The Apollo 13 accident required a number of unusual procedures to be followed, some of which had to be improvised or learned on the spot.

For example:

  • Jim Lovell found that it was difficult to maneuver the CSM/LM stack into a stable PTC roll using the LM's RCS thrusters; roll torques applied so far from the center of mass of the spacecraft tended to cause unwanted wobbling.

  • Near the end of the flight, the command module had to be brought up from a complete shutdown to a configuration activating the minimum necessary systems for a safe reentry, but this had to be done under some time pressure, because battery power was limited.*

  • Constructing the famous "square peg in a round hole" adapter to use the CM's CO2-scrubbing cartridges in the LM's environmental system.

As discussed elsewhere, the scrubber cartridges were not redesigned after Apollo 13 to be compatible between the CM and the LM, and building the adapter wasn't particularly time sensitive or risky, so I wouldn't have expected that procedure to be added to training.

I could imagine that crews might want to practice maneuvering the stack from the LM end to ensure that they could do so without unnecessary propellant wastage.

The CM minimum-power bring-up procedure was read up to the spacecraft over a noisy communication link, and executed by a very tired crew; fortunately they did have enough time that they didn't have to really rush anything, but it's easy to imagine some mistake cutting into their power margins; practicing such a procedure could potentially make it safer.

On the other hand, you can't prepare for every contingency, and practicing these specific items might not be worth the effort required.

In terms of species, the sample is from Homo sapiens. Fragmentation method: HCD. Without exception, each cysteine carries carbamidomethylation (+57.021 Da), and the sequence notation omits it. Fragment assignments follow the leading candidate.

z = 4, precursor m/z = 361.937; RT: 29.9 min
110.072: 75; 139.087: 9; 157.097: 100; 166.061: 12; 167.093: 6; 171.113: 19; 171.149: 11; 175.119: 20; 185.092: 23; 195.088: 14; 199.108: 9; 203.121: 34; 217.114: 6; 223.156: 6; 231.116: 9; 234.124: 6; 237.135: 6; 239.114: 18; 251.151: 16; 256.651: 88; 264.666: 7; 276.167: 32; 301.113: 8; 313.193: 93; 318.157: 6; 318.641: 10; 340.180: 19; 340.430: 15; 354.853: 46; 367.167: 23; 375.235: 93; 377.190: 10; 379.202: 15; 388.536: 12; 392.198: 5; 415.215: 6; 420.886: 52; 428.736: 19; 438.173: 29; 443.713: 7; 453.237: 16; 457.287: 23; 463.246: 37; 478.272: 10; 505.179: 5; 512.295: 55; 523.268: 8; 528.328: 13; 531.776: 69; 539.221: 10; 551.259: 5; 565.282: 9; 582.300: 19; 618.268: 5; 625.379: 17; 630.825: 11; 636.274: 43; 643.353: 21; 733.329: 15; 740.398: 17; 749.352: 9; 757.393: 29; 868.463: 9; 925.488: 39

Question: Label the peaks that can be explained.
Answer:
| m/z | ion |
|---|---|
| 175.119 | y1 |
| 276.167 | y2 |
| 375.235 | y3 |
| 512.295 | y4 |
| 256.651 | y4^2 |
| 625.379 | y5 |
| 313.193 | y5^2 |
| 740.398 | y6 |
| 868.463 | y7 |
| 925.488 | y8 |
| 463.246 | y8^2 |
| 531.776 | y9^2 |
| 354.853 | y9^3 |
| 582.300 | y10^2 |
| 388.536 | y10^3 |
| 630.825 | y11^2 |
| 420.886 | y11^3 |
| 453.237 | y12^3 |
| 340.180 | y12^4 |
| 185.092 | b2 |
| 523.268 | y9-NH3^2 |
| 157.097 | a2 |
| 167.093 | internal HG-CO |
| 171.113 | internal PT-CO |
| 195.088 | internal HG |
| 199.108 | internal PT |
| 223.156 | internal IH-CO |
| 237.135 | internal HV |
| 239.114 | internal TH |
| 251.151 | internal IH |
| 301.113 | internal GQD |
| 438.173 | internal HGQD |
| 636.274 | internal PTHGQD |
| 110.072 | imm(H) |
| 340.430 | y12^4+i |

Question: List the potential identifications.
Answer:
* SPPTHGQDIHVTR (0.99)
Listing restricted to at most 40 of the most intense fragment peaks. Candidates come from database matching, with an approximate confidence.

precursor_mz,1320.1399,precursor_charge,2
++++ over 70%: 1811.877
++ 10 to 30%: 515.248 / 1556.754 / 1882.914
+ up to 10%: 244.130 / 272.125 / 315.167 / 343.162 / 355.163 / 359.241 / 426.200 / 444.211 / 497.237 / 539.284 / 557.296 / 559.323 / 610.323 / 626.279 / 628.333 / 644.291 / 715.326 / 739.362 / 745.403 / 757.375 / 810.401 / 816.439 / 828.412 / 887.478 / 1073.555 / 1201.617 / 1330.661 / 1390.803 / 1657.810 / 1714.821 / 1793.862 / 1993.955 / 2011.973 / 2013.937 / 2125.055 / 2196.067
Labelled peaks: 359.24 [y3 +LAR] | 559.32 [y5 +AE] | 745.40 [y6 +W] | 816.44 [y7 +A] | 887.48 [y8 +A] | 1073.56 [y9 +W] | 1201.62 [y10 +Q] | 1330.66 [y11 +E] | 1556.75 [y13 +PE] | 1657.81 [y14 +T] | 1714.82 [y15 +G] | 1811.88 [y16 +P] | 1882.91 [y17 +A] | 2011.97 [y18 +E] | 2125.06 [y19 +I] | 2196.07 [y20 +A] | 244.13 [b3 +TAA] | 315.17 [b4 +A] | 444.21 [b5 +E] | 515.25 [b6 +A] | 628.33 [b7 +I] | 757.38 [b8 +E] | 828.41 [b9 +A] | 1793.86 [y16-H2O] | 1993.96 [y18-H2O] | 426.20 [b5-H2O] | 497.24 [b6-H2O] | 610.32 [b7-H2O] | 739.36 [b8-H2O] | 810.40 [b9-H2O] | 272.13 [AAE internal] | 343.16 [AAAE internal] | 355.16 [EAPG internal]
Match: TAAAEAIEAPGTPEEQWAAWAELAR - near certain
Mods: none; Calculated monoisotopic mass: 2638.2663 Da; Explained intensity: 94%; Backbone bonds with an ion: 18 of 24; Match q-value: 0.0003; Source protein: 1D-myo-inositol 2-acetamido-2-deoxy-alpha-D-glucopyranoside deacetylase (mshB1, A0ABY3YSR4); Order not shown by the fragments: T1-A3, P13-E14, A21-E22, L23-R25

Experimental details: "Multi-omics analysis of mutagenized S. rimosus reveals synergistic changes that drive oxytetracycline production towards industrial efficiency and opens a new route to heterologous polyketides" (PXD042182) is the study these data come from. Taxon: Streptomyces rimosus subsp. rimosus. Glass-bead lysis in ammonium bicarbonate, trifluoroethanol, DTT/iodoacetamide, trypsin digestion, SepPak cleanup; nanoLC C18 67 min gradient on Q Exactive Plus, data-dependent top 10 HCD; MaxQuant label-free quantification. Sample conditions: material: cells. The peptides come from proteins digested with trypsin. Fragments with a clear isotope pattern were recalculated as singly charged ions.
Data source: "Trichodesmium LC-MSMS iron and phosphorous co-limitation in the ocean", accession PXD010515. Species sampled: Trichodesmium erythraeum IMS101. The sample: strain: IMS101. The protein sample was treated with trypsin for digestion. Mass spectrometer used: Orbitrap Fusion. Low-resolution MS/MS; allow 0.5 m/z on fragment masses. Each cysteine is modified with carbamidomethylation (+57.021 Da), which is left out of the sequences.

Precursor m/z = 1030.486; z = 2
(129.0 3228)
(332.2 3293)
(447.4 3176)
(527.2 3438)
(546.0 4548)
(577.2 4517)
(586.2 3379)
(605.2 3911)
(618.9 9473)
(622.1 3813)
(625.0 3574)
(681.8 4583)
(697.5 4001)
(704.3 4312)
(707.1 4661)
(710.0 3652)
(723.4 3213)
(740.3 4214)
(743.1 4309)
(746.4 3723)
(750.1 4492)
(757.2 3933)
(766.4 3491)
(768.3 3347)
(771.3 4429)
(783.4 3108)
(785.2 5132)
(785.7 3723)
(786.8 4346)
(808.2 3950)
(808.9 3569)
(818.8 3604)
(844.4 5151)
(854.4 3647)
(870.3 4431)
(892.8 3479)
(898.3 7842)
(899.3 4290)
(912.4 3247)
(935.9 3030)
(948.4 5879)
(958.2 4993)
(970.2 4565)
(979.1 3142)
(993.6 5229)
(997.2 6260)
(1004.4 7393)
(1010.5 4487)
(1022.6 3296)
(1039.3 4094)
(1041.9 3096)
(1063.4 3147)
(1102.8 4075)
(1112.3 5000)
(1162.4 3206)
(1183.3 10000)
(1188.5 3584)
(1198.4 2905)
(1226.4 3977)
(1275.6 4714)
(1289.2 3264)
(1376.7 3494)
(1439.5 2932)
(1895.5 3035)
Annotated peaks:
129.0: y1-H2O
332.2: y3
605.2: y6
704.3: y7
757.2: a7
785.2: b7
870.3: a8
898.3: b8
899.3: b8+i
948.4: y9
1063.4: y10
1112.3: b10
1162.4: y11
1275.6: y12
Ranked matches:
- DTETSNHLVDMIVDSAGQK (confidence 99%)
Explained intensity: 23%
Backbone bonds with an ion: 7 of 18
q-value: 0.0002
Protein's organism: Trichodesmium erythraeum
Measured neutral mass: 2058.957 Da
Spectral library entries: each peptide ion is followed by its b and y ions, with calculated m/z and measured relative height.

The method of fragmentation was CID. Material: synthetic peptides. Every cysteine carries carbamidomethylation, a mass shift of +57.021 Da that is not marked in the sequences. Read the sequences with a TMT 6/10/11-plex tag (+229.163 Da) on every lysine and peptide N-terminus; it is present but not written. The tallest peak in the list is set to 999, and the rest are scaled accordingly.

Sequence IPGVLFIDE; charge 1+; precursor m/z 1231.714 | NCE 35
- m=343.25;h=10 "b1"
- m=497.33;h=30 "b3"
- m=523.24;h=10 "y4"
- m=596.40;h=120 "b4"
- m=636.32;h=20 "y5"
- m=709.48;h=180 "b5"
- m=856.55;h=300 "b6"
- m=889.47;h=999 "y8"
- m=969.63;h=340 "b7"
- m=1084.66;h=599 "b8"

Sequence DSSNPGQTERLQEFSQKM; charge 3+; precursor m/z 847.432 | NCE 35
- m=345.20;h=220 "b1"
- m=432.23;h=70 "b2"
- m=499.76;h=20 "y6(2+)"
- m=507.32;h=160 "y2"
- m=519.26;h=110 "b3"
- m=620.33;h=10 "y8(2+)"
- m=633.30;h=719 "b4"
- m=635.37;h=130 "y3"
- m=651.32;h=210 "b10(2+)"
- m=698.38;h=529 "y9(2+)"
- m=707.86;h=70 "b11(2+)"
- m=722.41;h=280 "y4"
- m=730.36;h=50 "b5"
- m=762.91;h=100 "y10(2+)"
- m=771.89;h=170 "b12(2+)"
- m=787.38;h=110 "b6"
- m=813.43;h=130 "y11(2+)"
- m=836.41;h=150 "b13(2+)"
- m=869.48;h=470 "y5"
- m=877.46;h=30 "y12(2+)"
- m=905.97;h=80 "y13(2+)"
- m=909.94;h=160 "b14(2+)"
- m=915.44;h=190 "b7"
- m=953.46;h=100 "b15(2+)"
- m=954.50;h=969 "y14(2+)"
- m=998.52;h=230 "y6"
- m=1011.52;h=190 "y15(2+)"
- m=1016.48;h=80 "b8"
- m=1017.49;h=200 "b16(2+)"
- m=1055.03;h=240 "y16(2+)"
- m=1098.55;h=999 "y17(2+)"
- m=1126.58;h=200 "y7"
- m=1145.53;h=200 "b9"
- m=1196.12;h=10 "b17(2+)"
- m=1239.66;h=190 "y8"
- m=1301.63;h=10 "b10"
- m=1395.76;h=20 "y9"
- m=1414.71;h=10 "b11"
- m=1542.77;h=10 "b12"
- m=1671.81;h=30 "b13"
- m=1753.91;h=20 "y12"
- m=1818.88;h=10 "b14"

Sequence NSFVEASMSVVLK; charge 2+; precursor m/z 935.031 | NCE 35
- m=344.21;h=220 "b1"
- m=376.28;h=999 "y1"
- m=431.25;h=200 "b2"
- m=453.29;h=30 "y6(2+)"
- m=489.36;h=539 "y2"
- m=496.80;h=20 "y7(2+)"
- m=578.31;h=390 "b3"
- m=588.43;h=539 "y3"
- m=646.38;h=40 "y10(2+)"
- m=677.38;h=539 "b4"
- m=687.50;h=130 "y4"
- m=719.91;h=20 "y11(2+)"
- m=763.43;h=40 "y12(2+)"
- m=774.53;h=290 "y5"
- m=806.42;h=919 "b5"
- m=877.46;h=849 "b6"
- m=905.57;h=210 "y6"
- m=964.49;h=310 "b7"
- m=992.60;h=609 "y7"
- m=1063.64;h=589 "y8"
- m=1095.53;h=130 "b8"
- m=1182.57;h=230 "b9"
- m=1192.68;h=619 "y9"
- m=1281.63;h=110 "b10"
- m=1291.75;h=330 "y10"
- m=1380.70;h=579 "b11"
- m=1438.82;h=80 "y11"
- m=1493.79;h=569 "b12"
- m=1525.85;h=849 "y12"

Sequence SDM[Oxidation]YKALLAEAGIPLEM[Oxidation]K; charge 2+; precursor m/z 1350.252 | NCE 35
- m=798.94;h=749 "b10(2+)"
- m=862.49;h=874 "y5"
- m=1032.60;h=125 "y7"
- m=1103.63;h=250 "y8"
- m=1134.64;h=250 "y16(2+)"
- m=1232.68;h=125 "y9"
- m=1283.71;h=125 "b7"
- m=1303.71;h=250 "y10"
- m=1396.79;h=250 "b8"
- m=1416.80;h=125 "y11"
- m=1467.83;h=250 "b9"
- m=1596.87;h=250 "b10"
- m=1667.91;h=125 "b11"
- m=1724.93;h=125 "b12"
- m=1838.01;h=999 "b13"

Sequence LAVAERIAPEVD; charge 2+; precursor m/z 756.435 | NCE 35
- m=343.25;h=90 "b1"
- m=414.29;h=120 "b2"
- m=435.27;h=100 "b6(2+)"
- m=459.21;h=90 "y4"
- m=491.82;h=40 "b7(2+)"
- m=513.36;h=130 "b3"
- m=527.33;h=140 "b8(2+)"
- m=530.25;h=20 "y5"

Are there any specific examples of procedures executed due to the Apollo 13 accident which were added to standard training for later Apollo missions?

* The film shows them struggling with an amperage limit, but in fact they were facing an amp-hour limit; they could not leave the CM systems on for very long without draining all their battery power.


Surprisingly, training for contingencies did not increase after Apollo 13. It was more important for astronauts and support crew to follow the same general approach of recognizing problems, determining their cause, and then applying a solution. There was little chance that the specific problems of Apollo 13 would manifest themselves in exactly the same way, and that reflexively following a checklist might not be appropriate in most future situations.

In fact, the mission was cited many times as justifying the importance of having consistent, standardized astronaut training. For example:

The increasing effectiveness of standardized crew training for operational mission aspects, the continuous addition of crew experience, and the greater spacing between launches permitted the crews of the later science-oriented missions to devote 30 to 40 percent of their time to the development of, and training for, lunar orbital and lunar surface science procedures. The effectiveness of the standardized training program was dramatically demonstrated during the aborted Apollo 13 flight. Furthermore, mission results showed that substituting the backup Apollo 13 Command Module Pilot for the prime crew Pilot 2 days before flight was practical and effective, even under conditions of stress.

Apollo Program Summary Report, p. 6-1

There was barely enough time to train for normal activities. As evidenced in the first sentence of the above quote, scientific content increased as the program proceeded. Given the choice between preparing for normal scientific activities versus myriad, specific, unlikely contingencies, precious training time was devoted to the former.